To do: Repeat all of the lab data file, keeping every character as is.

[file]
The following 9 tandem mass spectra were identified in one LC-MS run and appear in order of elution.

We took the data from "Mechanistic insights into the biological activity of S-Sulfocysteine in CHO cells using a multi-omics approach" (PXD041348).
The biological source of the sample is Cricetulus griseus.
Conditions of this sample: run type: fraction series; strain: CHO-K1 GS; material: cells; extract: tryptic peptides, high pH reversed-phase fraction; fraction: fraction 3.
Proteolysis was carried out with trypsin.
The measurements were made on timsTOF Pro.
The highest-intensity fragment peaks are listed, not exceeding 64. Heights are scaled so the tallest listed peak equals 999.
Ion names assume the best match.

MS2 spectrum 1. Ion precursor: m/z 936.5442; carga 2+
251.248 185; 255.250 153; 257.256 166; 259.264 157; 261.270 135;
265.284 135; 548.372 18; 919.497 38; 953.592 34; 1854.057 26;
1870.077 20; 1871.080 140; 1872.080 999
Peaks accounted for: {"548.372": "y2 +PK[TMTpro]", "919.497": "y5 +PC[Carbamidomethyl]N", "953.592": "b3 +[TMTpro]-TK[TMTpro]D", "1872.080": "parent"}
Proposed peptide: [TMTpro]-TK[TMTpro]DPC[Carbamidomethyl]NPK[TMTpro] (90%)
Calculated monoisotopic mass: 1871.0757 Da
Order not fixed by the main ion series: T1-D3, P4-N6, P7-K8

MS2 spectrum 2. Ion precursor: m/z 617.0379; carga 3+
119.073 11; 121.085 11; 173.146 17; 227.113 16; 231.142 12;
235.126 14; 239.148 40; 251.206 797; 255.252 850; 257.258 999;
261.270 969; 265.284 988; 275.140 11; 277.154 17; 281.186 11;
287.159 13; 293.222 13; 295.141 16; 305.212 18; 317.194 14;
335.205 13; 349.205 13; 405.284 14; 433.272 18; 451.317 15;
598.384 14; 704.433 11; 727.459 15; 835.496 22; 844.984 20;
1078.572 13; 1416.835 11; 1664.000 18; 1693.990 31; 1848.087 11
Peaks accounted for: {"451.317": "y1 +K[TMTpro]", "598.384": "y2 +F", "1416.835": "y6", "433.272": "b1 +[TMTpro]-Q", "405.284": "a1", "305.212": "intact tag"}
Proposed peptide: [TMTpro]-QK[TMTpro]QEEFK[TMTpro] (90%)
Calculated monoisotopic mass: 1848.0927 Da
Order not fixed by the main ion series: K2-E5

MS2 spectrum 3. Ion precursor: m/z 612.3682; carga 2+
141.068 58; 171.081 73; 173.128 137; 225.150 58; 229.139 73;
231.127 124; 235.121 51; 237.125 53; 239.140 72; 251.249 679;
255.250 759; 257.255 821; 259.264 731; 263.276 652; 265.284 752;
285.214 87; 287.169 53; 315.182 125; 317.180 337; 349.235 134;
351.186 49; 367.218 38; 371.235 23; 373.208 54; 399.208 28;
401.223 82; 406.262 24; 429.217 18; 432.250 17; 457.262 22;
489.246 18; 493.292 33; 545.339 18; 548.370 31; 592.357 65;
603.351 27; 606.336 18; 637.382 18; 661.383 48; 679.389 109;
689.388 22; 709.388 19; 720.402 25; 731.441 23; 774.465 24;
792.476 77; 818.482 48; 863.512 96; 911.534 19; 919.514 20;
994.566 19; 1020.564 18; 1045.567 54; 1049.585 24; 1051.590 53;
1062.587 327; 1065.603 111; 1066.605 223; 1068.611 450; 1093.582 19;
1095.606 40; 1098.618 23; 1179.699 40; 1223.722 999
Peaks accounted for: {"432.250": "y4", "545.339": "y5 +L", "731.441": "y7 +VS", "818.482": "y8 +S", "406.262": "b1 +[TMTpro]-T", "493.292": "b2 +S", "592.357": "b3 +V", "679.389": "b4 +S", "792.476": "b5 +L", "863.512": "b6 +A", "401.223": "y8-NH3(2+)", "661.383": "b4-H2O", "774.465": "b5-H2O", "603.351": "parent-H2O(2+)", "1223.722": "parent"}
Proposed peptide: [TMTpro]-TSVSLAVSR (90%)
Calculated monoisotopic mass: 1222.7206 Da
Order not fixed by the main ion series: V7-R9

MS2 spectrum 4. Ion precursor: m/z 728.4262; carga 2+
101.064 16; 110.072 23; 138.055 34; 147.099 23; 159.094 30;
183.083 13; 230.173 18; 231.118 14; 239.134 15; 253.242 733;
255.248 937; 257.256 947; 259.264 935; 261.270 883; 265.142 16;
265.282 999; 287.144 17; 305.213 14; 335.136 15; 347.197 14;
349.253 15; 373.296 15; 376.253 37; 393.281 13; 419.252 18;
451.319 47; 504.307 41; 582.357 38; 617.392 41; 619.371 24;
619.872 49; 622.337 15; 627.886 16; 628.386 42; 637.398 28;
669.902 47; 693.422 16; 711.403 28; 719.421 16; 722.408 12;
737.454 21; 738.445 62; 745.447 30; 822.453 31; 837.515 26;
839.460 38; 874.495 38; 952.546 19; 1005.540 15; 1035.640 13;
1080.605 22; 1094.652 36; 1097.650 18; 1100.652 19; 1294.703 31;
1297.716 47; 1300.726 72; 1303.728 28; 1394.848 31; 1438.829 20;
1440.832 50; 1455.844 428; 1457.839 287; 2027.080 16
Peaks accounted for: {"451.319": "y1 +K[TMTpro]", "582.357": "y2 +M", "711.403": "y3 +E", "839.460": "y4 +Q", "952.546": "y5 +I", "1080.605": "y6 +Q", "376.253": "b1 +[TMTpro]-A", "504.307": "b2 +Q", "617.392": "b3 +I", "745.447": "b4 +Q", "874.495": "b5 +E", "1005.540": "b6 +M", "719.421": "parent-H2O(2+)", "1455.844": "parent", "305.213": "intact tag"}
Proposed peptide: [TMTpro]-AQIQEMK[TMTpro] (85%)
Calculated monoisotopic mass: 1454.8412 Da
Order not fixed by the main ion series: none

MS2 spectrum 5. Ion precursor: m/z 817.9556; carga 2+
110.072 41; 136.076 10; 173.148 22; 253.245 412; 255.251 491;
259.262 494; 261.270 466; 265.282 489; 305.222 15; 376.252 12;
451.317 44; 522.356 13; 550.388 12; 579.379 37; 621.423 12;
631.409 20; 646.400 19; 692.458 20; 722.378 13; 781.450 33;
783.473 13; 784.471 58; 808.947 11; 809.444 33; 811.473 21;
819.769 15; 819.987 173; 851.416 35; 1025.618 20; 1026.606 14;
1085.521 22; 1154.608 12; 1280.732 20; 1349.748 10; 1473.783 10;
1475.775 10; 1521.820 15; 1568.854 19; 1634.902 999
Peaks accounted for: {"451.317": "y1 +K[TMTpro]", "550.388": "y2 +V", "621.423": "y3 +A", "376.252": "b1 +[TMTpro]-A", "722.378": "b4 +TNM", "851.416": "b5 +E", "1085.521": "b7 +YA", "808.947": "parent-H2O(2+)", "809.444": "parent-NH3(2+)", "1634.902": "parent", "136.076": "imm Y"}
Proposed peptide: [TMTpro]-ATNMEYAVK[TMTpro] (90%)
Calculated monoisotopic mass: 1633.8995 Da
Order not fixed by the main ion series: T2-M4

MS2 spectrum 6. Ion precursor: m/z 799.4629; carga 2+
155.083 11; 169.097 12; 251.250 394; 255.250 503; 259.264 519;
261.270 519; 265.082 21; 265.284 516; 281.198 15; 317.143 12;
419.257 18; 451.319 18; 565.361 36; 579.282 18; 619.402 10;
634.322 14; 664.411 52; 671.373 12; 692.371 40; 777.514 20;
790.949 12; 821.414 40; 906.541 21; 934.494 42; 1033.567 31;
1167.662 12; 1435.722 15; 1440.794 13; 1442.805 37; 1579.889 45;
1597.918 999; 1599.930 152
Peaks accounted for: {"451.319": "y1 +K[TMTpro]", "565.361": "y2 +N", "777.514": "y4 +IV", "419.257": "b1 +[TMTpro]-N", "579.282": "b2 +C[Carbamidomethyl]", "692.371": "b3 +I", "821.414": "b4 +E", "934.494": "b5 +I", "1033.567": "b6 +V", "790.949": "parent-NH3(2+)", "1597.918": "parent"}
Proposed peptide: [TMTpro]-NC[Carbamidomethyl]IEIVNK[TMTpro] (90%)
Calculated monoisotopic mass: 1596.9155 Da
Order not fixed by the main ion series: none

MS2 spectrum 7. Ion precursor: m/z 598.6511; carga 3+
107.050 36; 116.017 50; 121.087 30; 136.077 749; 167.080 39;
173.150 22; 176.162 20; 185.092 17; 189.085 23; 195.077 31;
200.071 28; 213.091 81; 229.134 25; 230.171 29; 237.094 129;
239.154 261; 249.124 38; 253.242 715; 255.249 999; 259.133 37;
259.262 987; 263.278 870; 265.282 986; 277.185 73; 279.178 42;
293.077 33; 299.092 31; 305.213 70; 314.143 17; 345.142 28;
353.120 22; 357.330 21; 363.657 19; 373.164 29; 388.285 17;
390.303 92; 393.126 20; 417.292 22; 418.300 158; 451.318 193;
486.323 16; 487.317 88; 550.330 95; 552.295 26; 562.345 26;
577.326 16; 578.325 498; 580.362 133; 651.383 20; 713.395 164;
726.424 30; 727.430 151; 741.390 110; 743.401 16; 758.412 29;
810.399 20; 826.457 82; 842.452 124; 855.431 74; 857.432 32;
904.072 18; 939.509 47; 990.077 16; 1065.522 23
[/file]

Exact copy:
The following 9 tandem mass spectra were identified in one LC-MS run and appear in order of elution.

We took the data from "Mechanistic insights into the biological activity of S-Sulfocysteine in CHO cells using a multi-omics approach" (PXD041348).
The biological source of the sample is Cricetulus griseus.
Conditions of this sample: run type: fraction series; strain: CHO-K1 GS; material: cells; extract: tryptic peptides, high pH reversed-phase fraction; fraction: fraction 3.
Proteolysis was carried out with trypsin.
The measurements were made on timsTOF Pro.
The highest-intensity fragment peaks are listed, not exceeding 64. Heights are scaled so the tallest listed peak equals 999.
Ion names assume the best match.

MS2 spectrum 1. Ion precursor: m/z 936.5442; carga 2+
251.248 185; 255.250 153; 257.256 166; 259.264 157; 261.270 135;
265.284 135; 548.372 18; 919.497 38; 953.592 34; 1854.057 26;
1870.077 20; 1871.080 140; 1872.080 999
Peaks accounted for: {"548.372": "y2 +PK[TMTpro]", "919.497": "y5 +PC[Carbamidomethyl]N", "953.592": "b3 +[TMTpro]-TK[TMTpro]D", "1872.080": "parent"}
Proposed peptide: [TMTpro]-TK[TMTpro]DPC[Carbamidomethyl]NPK[TMTpro] (90%)
Calculated monoisotopic mass: 1871.0757 Da
Order not fixed by the main ion series: T1-D3, P4-N6, P7-K8

MS2 spectrum 2. Ion precursor: m/z 617.0379; carga 3+
119.073 11; 121.085 11; 173.146 17; 227.113 16; 231.142 12;
235.126 14; 239.148 40; 251.206 797; 255.252 850; 257.258 999;
261.270 969; 265.284 988; 275.140 11; 277.154 17; 281.186 11;
287.159 13; 293.222 13; 295.141 16; 305.212 18; 317.194 14;
335.205 13; 349.205 13; 405.284 14; 433.272 18; 451.317 15;
598.384 14; 704.433 11; 727.459 15; 835.496 22; 844.984 20;
1078.572 13; 1416.835 11; 1664.000 18; 1693.990 31; 1848.087 11
Peaks accounted for: {"451.317": "y1 +K[TMTpro]", "598.384": "y2 +F", "1416.835": "y6", "433.272": "b1 +[TMTpro]-Q", "405.284": "a1", "305.212": "intact tag"}
Proposed peptide: [TMTpro]-QK[TMTpro]QEEFK[TMTpro] (90%)
Calculated monoisotopic mass: 1848.0927 Da
Order not fixed by the main ion series: K2-E5

MS2 spectrum 3. Ion precursor: m/z 612.3682; carga 2+
141.068 58; 171.081 73; 173.128 137; 225.150 58; 229.139 73;
231.127 124; 235.121 51; 237.125 53; 239.140 72; 251.249 679;
255.250 759; 257.255 821; 259.264 731; 263.276 652; 265.284 752;
285.214 87; 287.169 53; 315.182 125; 317.180 337; 349.235 134;
351.186 49; 367.218 38; 371.235 23; 373.208 54; 399.208 28;
401.223 82; 406.262 24; 429.217 18; 432.250 17; 457.262 22;
489.246 18; 493.292 33; 545.339 18; 548.370 31; 592.357 65;
603.351 27; 606.336 18; 637.382 18; 661.383 48; 679.389 109;
689.388 22; 709.388 19; 720.402 25; 731.441 23; 774.465 24;
792.476 77; 818.482 48; 863.512 96; 911.534 19; 919.514 20;
994.566 19; 1020.564 18; 1045.567 54; 1049.585 24; 1051.590 53;
1062.587 327; 1065.603 111; 1066.605 223; 1068.611 450; 1093.582 19;
1095.606 40; 1098.618 23; 1179.699 40; 1223.722 999
Peaks accounted for: {"432.250": "y4", "545.339": "y5 +L", "731.441": "y7 +VS", "818.482": "y8 +S", "406.262": "b1 +[TMTpro]-T", "493.292": "b2 +S", "592.357": "b3 +V", "679.389": "b4 +S", "792.476": "b5 +L", "863.512": "b6 +A", "401.223": "y8-NH3(2+)", "661.383": "b4-H2O", "774.465": "b5-H2O", "603.351": "parent-H2O(2+)", "1223.722": "parent"}
Proposed peptide: [TMTpro]-TSVSLAVSR (90%)
Calculated monoisotopic mass: 1222.7206 Da
Order not fixed by the main ion series: V7-R9

MS2 spectrum 4. Ion precursor: m/z 728.4262; carga 2+
101.064 16; 110.072 23; 138.055 34; 147.099 23; 159.094 30;
183.083 13; 230.173 18; 231.118 14; 239.134 15; 253.242 733;
255.248 937; 257.256 947; 259.264 935; 261.270 883; 265.142 16;
265.282 999; 287.144 17; 305.213 14; 335.136 15; 347.197 14;
349.253 15; 373.296 15; 376.253 37; 393.281 13; 419.252 18;
451.319 47; 504.307 41; 582.357 38; 617.392 41; 619.371 24;
619.872 49; 622.337 15; 627.886 16; 628.386 42; 637.398 28;
669.902 47; 693.422 16; 711.403 28; 719.421 16; 722.408 12;
737.454 21; 738.445 62; 745.447 30; 822.453 31; 837.515 26;
839.460 38; 874.495 38; 952.546 19; 1005.540 15; 1035.640 13;
1080.605 22; 1094.652 36; 1097.650 18; 1100.652 19; 1294.703 31;
1297.716 47; 1300.726 72; 1303.728 28; 1394.848 31; 1438.829 20;
1440.832 50; 1455.844 428; 1457.839 287; 2027.080 16
Peaks accounted for: {"451.319": "y1 +K[TMTpro]", "582.357": "y2 +M", "711.403": "y3 +E", "839.460": "y4 +Q", "952.546": "y5 +I", "1080.605": "y6 +Q", "376.253": "b1 +[TMTpro]-A", "504.307": "b2 +Q", "617.392": "b3 +I", "745.447": "b4 +Q", "874.495": "b5 +E", "1005.540": "b6 +M", "719.421": "parent-H2O(2+)", "1455.844": "parent", "305.213": "intact tag"}
Proposed peptide: [TMTpro]-AQIQEMK[TMTpro] (85%)
Calculated monoisotopic mass: 1454.8412 Da
Order not fixed by the main ion series: none

MS2 spectrum 5. Ion precursor: m/z 817.9556; carga 2+
110.072 41; 136.076 10; 173.148 22; 253.245 412; 255.251 491;
259.262 494; 261.270 466; 265.282 489; 305.222 15; 376.252 12;
451.317 44; 522.356 13; 550.388 12; 579.379 37; 621.423 12;
631.409 20; 646.400 19; 692.458 20; 722.378 13; 781.450 33;
783.473 13; 784.471 58; 808.947 11; 809.444 33; 811.473 21;
819.769 15; 819.987 173; 851.416 35; 1025.618 20; 1026.606 14;
1085.521 22; 1154.608 12; 1280.732 20; 1349.748 10; 1473.783 10;
1475.775 10; 1521.820 15; 1568.854 19; 1634.902 999
Peaks accounted for: {"451.317": "y1 +K[TMTpro]", "550.388": "y2 +V", "621.423": "y3 +A", "376.252": "b1 +[TMTpro]-A", "722.378": "b4 +TNM", "851.416": "b5 +E", "1085.521": "b7 +YA", "808.947": "parent-H2O(2+)", "809.444": "parent-NH3(2+)", "1634.902": "parent", "136.076": "imm Y"}
Proposed peptide: [TMTpro]-ATNMEYAVK[TMTpro] (90%)
Calculated monoisotopic mass: 1633.8995 Da
Order not fixed by the main ion series: T2-M4

MS2 spectrum 6. Ion precursor: m/z 799.4629; carga 2+
155.083 11; 169.097 12; 251.250 394; 255.250 503; 259.264 519;
261.270 519; 265.082 21; 265.284 516; 281.198 15; 317.143 12;
419.257 18; 451.319 18; 565.361 36; 579.282 18; 619.402 10;
634.322 14; 664.411 52; 671.373 12; 692.371 40; 777.514 20;
790.949 12; 821.414 40; 906.541 21; 934.494 42; 1033.567 31;
1167.662 12; 1435.722 15; 1440.794 13; 1442.805 37; 1579.889 45;
1597.918 999; 1599.930 152
Peaks accounted for: {"451.319": "y1 +K[TMTpro]", "565.361": "y2 +N", "777.514": "y4 +IV", "419.257": "b1 +[TMTpro]-N", "579.282": "b2 +C[Carbamidomethyl]", "692.371": "b3 +I", "821.414": "b4 +E", "934.494": "b5 +I", "1033.567": "b6 +V", "790.949": "parent-NH3(2+)", "1597.918": "parent"}
Proposed peptide: [TMTpro]-NC[Carbamidomethyl]IEIVNK[TMTpro] (90%)
Calculated monoisotopic mass: 1596.9155 Da
Order not fixed by the main ion series: none

MS2 spectrum 7. Ion precursor: m/z 598.6511; carga 3+
107.050 36; 116.017 50; 121.087 30; 136.077 749; 167.080 39;
173.150 22; 176.162 20; 185.092 17; 189.085 23; 195.077 31;
200.071 28; 213.091 81; 229.134 25; 230.171 29; 237.094 129;
239.154 261; 249.124 38; 253.242 715; 255.249 999; 259.133 37;
259.262 987; 263.278 870; 265.282 986; 277.185 73; 279.178 42;
293.077 33; 299.092 31; 305.213 70; 314.143 17; 345.142 28;
353.120 22; 357.330 21; 363.657 19; 373.164 29; 388.285 17;
390.303 92; 393.126 20; 417.292 22; 418.300 158; 451.318 193;
486.323 16; 487.317 88; 550.330 95; 552.295 26; 562.345 26;
577.326 16; 578.325 498; 580.362 133; 651.383 20; 713.395 164;
726.424 30; 727.430 151; 741.390 110; 743.401 16; 758.412 29;
810.399 20; 826.457 82; 842.452 124; 855.431 74; 857.432 32;
904.072 18; 939.509 47; 990.077 16; 1065.522 23